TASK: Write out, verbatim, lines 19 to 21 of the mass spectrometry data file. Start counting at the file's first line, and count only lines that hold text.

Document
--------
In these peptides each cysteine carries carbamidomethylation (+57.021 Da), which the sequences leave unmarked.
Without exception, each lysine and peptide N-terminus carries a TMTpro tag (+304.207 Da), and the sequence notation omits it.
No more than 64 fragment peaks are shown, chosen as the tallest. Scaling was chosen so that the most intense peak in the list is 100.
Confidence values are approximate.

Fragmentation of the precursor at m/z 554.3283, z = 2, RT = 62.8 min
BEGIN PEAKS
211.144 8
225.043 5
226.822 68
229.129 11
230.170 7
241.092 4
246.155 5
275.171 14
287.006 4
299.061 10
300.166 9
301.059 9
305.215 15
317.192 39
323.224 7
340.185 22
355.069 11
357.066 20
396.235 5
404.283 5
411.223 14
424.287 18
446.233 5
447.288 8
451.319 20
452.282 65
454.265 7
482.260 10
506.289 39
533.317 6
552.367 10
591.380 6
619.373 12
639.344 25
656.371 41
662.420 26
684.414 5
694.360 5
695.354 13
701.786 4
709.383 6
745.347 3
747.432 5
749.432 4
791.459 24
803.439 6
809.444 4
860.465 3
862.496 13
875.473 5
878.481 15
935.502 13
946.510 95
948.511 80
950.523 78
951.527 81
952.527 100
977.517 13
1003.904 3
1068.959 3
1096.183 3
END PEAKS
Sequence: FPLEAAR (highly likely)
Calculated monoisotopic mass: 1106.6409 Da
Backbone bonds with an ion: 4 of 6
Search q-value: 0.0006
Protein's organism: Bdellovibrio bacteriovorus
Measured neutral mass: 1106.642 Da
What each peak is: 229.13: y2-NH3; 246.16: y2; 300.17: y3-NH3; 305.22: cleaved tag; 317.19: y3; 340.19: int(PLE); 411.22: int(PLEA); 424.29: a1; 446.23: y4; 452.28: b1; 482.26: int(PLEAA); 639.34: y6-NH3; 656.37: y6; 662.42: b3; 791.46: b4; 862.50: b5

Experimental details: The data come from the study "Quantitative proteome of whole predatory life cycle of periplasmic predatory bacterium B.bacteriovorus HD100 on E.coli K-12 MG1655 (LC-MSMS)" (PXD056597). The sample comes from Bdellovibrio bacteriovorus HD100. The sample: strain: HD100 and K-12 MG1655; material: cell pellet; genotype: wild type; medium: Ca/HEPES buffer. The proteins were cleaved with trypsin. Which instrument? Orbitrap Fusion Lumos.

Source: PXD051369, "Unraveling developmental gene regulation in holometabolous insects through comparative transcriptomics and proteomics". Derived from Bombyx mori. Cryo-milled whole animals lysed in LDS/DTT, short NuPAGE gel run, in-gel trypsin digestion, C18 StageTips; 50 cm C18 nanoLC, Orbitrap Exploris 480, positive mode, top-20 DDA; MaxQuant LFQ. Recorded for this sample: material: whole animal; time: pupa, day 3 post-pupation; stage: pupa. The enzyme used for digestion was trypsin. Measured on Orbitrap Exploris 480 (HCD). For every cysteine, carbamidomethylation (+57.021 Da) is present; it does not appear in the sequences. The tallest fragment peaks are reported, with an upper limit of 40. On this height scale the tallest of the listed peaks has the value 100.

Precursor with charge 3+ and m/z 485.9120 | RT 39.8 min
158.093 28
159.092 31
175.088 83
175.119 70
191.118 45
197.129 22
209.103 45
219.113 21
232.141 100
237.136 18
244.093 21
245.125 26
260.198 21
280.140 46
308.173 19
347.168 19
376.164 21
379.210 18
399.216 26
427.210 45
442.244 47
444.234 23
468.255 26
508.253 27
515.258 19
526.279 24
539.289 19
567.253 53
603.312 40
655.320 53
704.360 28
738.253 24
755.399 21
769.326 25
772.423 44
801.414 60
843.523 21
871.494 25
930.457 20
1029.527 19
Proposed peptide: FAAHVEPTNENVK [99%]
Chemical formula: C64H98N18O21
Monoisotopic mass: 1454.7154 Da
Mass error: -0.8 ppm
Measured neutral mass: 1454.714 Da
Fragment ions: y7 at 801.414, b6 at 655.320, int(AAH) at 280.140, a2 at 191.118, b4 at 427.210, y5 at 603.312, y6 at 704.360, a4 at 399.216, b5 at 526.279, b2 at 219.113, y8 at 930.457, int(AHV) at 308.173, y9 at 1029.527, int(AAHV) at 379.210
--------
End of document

305.215 15
317.192 39
323.224 7